"Who the hell wants to be a man?"
A thought came to her, echoing up from the exchange with her daughter. 'Only woman gives life.' Grace looked at the face of the principal. 'Man only takes life, don't forget.'
The silent chorus of women surrounded her, clamoring to be understood at last.
"We bring men into the world."
"We are unwitting accomplices to their betrayals."
"We were given the responsibility of life and then allowed them to misuse that gift."
"Ours is the sin of creation."
Grace painted furiously, no longer concerned with accurate portrayal, concentrating instead on removing, or obscuring the traces of unfortunate shame from the face before her. She finished just before dawn, applying the final touches to the direct, outspoken eyes that stared out from the canvas.
Corinne woke her sometime in the early morning. Sunlight traveled like a runner down the middle of the attic. Her daughter shook her excitedly, and Grace fought through the cobwebs of sleep to catch up to the little girl.
"Mommy, how did you do it?"
"How did I do what?" she asked groggily.
"Paint this picture. Did you use a mirror?"
"What are you talking about, sweetie?"
"This painting. It's you, isn't it?"
Rising stiffly from the corner where she had curled, Grace walked over to the easel, unsure as to whether she wanted to look. The woman in the painting made Alan Devereaux seem insignificant. The insincerity of the principal's eyes became apparent in the natural light of the sun.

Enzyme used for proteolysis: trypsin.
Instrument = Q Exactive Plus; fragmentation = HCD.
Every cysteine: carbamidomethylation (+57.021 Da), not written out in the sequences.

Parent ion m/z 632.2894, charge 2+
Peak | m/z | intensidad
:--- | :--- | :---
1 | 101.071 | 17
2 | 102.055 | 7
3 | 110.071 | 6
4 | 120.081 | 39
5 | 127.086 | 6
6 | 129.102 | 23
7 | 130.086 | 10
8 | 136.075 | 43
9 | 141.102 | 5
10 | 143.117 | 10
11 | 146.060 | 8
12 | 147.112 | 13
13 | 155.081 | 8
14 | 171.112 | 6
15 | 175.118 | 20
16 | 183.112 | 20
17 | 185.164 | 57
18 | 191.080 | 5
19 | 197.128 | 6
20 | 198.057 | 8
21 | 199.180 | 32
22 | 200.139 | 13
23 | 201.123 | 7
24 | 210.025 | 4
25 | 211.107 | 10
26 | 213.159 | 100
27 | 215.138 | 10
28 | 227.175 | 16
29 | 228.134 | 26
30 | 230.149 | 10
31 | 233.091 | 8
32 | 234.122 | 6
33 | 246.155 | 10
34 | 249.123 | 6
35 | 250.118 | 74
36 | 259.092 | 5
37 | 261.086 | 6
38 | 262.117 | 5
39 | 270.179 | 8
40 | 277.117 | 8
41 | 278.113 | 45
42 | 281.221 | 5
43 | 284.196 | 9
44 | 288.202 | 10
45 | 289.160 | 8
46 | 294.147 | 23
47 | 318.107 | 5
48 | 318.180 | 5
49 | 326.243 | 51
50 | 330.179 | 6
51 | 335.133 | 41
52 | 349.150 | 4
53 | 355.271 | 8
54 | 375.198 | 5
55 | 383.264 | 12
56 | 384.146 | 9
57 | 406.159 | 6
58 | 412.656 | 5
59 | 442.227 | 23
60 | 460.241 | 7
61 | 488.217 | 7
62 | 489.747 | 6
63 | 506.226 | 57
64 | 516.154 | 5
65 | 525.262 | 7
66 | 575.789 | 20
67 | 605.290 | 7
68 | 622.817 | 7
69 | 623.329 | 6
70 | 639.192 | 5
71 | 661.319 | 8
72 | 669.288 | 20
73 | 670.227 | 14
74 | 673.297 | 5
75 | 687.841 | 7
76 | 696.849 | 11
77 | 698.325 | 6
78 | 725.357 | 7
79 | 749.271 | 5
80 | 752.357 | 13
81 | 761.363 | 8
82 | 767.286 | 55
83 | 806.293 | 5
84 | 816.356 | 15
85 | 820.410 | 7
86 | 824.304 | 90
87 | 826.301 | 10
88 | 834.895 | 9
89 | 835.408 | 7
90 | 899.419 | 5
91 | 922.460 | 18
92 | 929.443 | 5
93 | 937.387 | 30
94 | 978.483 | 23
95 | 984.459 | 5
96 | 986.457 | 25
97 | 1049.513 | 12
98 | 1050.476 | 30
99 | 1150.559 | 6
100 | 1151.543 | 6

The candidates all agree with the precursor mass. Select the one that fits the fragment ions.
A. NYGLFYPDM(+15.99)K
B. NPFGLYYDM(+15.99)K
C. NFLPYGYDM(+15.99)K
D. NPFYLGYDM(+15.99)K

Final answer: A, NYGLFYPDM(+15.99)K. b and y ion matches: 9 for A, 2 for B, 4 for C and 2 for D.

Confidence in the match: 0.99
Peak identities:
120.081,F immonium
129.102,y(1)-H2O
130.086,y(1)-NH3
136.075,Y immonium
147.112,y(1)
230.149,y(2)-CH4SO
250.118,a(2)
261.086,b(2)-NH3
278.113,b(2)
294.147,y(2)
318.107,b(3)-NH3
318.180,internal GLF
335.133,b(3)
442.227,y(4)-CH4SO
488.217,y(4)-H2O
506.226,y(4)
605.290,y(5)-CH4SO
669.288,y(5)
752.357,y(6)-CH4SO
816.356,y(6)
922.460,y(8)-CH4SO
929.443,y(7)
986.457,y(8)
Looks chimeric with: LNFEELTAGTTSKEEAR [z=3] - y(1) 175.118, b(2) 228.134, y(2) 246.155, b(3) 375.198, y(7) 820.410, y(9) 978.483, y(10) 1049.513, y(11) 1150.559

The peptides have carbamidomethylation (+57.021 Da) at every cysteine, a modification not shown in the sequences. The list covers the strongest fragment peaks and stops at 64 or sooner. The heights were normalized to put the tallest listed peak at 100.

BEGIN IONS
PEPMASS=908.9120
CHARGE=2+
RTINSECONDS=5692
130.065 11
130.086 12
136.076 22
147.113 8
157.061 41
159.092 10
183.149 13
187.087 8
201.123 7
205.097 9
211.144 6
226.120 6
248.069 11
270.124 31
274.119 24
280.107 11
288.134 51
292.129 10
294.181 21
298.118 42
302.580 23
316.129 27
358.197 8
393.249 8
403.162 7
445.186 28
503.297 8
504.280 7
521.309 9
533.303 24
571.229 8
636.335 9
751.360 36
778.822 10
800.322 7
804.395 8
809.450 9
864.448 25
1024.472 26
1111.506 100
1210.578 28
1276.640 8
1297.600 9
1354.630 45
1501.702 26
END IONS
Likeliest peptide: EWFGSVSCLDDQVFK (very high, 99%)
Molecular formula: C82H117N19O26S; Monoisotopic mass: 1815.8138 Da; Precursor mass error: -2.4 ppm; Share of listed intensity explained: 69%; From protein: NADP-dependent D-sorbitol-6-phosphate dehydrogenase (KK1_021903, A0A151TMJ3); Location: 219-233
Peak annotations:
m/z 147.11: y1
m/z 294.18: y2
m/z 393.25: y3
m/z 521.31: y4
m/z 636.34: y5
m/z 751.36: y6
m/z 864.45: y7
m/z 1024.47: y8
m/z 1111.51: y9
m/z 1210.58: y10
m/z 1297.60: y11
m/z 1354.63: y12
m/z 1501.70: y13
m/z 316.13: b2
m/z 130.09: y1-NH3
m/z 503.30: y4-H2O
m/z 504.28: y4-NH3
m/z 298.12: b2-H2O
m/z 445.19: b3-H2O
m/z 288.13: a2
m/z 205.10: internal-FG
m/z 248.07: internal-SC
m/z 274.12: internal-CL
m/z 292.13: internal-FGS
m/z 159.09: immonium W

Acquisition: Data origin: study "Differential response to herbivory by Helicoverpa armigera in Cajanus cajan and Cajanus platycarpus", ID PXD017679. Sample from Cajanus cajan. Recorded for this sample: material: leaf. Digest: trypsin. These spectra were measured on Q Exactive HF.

"That's you. Isn't it, Mommy?" Corinne clapped her hands gleefully.
Around the room, the other women seemed to huddle defensively. What is the artist's responsibility? To expose the deformities of others while looking for some truth? Display another person's weakness while pretending to have some personal strength? Was that the implication?
"Please tell me I'm right, Mommy. I just know it's you."
Grace felt the blade of womanhood cutting into her feet. At that moment, Danny appeared in the doorway and Corinne ran up to him.
"Look. Mommy's painted a picture of herself."
The boy gazed at the picture steadily. "You're right, sis. It does look a bit like her."
"I knew it! I knew it!" Corinne danced around the room skipping.
"Except for the eyes," Danny said seriously.
Grace felt herself topple disastrously as Danny continued. "They look more like your eyes, sis."
The boy turned and mother and daughter listened to his soft footsteps on the stairs. Grace could see Corinne's confusion without knowing how to repair the little girl's joy. She glanced at her, but the girl dropped her eyes to the floor. The artist in Grace started to measure the downcast in her eyes. She forced herself to stop.